[…]The February 1945 issue of Radio-Craft magazine included an article titled “Radio Audience Meter” which looked at the machine that was revolutionizing audience measurement. First installed in homes on a trial basis in 1939, the Audimeter was placed next to a family’s existing radio.
The article included photo cutaways that showed how the Audimeter worked. Back in those days, radios had dials. Fitted with a series of gears, the Audimeter was a standalone device connected to a radio. It had an arm that moved whenever the radio dial was turned. So whenever the radio station was changed, the Audimeter’s arm would swivel along a long tape that was slowly rolling inside this gadget. The tape inside was about 100 feet long and three inches wide and reportedly lasted for about a month of recording.
The market researchers would collect the tapes by visiting each house monthly and shipping the tapes to a plant in Chicago. Once there, the tapes were processed by dozens of laborers feeding the tapes into tabulation machines.
“The Audimeter made it more scientific,” Buzzard noted about the measuring device. “They got automatic readings.”
And words like “scientific” and “automatic” were all the rage for gadgets of the 1940s, even if by today’s standards there was quite a bit of legwork involved.[…]
Turns out, some come from an electronic waste recycling company in NYC,
which repairs and resells some of the waste they collect, puts the best
specimens in a museum/prop library for movies and TV show, and the rest
is recycled in an environmentally conscious way without ending up in a
Fascinating! That vault looks amazing! I think it’s brilliant that set designers reach for vintage radios and I’m glad the vault has a ready supply!
Gizmodo touches on several preparedness basics and specifically mentions tucking away a shortwave radio with your survival gear:
Several preppers suggested keeping shortwave receivers handy, preferably of the hand-crank or solar-powered variety (because, you know, the grid’s out). “Personal two way com should be stored in metal boxes in each family vehicle,” one individual recommended. Another source emphasized the value of hunting down older, “tube type” communications gear. “Modern amateur radio gear is hugely susceptible to EMP,” he said. “Amateurs who have made it a part of their hobby interest to rebuild/salvage discarded military gear, especially heavy receivers, and transmitters, are thought to be very survivable.”
I have opinions about the ideal receiver to keep on hand for preparedness reasons. While it’s true that older tube type gear is less susceptible to EMP damage, much of this gear requires 110-220 volts AC to operate. If the electrical grid is down, you’ll need to have a reasonably robust power supply to bring these rigs to life.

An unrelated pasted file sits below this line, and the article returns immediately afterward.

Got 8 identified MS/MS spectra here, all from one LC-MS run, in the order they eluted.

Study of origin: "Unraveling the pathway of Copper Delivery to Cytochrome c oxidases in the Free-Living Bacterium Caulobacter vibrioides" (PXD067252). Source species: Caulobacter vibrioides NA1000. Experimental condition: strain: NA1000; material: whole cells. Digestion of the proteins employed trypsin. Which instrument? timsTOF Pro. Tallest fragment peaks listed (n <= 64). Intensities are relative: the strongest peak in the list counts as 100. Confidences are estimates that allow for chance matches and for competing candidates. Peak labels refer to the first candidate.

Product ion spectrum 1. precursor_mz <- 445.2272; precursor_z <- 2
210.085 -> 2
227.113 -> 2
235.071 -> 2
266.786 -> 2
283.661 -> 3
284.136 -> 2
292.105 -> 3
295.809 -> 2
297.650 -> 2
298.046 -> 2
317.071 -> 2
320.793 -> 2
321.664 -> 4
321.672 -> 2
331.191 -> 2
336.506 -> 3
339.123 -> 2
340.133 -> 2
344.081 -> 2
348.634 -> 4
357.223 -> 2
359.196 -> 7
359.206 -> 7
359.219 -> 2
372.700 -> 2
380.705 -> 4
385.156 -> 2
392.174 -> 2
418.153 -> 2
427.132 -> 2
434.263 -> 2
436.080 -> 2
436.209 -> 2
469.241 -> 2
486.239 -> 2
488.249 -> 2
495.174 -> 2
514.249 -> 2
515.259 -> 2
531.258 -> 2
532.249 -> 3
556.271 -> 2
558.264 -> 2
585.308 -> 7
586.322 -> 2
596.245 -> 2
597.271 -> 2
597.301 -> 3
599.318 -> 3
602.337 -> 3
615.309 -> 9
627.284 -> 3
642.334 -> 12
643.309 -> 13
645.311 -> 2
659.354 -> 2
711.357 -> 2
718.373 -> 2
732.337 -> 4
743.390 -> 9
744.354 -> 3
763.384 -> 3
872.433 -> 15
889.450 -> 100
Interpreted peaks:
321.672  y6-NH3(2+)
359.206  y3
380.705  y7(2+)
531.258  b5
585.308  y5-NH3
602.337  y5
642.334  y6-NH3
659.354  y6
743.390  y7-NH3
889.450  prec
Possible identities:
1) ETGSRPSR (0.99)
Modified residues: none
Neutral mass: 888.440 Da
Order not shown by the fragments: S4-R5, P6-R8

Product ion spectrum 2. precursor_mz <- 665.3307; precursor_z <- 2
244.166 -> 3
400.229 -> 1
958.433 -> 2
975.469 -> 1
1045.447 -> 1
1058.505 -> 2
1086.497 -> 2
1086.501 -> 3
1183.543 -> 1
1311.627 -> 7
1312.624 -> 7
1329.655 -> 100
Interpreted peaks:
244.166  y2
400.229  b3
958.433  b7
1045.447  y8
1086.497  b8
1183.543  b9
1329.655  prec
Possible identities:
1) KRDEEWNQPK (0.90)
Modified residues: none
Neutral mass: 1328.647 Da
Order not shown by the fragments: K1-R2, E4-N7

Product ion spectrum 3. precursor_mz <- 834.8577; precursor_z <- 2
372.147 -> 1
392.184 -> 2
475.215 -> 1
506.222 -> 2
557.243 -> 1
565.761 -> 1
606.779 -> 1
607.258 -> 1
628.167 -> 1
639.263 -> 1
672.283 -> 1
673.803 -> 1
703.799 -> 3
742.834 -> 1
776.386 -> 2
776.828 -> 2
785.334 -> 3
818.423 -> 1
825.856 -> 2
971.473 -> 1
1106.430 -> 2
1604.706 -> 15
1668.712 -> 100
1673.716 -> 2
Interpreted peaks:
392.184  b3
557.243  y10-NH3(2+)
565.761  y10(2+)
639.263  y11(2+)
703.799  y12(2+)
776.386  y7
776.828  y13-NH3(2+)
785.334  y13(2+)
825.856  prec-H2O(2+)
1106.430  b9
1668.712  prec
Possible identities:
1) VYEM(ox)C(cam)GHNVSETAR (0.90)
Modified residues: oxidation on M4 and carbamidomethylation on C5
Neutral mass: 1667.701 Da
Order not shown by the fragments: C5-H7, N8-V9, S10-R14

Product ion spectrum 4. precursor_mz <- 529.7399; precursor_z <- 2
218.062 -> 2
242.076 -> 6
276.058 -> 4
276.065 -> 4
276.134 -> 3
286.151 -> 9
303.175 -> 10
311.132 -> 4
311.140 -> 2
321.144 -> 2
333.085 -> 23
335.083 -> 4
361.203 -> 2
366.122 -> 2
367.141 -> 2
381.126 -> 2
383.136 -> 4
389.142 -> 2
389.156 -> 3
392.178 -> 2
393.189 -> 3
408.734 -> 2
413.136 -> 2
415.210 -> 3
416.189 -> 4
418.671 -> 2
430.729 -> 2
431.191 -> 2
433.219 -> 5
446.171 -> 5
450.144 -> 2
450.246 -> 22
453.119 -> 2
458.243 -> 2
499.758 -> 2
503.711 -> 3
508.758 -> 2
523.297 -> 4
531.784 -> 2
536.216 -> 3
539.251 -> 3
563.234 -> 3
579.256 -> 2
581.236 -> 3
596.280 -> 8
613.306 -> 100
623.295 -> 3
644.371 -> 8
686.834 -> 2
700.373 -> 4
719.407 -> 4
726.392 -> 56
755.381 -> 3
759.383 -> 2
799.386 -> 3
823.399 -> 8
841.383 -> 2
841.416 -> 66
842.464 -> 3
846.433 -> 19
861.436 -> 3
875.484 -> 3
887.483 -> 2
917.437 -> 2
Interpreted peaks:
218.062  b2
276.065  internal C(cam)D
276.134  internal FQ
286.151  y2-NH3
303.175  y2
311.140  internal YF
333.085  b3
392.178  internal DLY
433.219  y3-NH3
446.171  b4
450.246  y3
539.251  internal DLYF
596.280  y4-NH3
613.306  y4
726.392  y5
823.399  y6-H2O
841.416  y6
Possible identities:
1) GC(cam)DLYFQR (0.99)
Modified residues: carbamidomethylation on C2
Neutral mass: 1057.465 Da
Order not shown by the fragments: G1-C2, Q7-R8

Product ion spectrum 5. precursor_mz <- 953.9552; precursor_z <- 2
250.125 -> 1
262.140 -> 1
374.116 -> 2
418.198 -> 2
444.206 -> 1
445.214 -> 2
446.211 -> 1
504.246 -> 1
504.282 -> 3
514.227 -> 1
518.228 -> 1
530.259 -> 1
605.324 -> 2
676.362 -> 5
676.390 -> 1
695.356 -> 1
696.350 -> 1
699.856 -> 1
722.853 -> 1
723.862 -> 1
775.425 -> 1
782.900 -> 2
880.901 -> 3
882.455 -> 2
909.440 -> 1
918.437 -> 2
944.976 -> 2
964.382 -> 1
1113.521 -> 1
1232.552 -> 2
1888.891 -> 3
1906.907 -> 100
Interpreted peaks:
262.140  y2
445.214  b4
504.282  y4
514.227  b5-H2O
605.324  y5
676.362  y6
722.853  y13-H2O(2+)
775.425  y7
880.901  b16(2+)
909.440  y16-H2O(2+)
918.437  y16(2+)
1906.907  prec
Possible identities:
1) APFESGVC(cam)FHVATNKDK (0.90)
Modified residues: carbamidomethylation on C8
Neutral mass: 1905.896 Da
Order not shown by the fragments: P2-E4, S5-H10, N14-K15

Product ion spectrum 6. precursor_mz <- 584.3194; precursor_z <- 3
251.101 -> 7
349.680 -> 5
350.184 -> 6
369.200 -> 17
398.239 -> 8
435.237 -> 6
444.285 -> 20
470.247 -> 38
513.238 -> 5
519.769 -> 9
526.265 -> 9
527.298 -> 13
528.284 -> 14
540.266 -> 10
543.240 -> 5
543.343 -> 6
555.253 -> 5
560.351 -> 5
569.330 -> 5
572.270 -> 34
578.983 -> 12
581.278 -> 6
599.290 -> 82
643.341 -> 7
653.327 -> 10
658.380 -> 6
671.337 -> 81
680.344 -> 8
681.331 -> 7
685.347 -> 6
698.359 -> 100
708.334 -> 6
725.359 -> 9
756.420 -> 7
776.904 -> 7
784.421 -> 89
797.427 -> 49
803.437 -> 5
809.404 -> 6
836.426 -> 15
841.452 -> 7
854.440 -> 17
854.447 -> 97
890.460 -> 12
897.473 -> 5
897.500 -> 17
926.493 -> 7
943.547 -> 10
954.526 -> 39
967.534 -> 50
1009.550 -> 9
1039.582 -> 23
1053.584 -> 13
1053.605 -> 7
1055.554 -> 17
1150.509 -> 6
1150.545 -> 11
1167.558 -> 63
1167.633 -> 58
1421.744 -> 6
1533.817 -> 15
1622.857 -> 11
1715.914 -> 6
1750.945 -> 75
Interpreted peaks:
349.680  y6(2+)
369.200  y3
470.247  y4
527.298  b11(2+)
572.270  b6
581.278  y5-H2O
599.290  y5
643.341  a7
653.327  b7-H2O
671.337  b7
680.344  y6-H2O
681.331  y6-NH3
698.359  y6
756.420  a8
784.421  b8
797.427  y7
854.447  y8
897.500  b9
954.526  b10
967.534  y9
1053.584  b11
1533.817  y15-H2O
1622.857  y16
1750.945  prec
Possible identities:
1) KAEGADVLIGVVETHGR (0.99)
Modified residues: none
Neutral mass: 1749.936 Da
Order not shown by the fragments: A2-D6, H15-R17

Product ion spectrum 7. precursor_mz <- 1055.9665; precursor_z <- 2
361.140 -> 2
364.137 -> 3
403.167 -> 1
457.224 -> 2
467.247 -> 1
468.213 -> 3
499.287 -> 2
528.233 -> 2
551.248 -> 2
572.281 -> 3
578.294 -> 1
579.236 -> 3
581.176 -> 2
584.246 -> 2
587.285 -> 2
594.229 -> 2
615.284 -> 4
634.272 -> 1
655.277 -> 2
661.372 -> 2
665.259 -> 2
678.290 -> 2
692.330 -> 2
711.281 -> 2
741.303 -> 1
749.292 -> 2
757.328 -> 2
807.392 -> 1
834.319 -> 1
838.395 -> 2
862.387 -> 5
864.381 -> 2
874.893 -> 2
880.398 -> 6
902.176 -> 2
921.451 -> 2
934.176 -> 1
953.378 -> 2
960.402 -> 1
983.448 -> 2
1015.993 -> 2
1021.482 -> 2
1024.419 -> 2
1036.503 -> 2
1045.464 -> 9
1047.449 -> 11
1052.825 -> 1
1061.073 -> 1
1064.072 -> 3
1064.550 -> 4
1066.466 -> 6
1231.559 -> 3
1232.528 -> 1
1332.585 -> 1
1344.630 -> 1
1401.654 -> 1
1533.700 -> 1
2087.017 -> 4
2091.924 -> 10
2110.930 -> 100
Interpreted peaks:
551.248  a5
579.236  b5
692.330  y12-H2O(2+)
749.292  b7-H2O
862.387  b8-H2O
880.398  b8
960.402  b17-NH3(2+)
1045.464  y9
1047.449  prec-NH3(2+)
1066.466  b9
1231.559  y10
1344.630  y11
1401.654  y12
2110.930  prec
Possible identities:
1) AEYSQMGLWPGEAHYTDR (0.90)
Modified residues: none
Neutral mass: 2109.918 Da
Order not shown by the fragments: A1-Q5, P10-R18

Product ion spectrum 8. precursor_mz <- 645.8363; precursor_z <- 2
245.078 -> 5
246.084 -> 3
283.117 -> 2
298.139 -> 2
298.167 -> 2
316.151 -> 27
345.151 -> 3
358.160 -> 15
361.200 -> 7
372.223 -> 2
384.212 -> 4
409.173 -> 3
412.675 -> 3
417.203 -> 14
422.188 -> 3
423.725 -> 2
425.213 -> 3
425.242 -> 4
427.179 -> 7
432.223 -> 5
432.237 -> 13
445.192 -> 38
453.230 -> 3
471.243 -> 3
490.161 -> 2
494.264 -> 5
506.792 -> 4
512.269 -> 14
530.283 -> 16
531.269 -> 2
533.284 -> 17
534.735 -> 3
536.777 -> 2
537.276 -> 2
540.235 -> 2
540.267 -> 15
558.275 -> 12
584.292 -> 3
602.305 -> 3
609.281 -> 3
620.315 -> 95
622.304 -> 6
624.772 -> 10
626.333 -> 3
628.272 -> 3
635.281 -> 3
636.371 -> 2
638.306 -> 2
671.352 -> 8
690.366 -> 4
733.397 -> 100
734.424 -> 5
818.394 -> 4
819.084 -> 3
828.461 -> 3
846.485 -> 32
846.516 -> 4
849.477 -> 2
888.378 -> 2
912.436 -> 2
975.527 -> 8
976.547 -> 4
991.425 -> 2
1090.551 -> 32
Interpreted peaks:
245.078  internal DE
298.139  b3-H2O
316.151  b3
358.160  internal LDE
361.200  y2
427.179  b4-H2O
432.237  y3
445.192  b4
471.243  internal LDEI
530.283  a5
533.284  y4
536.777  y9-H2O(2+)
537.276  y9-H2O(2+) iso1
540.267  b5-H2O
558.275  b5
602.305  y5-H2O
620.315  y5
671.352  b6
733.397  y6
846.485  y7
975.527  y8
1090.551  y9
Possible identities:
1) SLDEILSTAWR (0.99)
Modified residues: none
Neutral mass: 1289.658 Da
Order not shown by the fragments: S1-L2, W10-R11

I’ve had a prepper radio post in the hopper for nearly a year now; indeed, this is one of the most common questions I’m asked. Perhaps it’s time for another virtual radio challenge to flesh-out more options? There are a number of Post readers who are experts on this topic.
Jesse Walker, author of the book Rebels on the Air: An Alternative History of Radio in America, pointed me to this rather novel invention from 1937 — the refrigerator-radio combination unit. This may seem like an odd marriage of tech, but it makes perfect sense when you realise that it in the 1930s it was becoming harder to sell new radios and much easier to sell new fridges.
Despite the Great Depression, America saw an explosion of mechanical refrigerator ownership during the 1930s. In 1930, just 8 per cent of American households had a fridge. By the end of the decade, nearly half of American homes had one.
But the market for radios was pretty saturated in the late 1930s. Over 80 per cent of American households had a radio by the end of the decade. So radio set manufacturers tried to insert their products into new places that from the vantage point of the future, we can see didn’t pan out (like refrigerators) and others that did (like cars).
Classic turntables may get all the glamour, but the shortwave radio deserves a place of prominence in the home of any audiophile. For a stylish way to surf the airwaves, try this stunning late 1950s Trans-World T-9, produced by Philco (that’s the Philadelphia Storage Battery Company, for those who don’t like to abbreviate).
Though this article points to eBay auctions–which, in truth, tends to favor the seller, price-wise–they make a point: classic radios deliver audio fidelity that, in my opinion, surpasses all modern portables.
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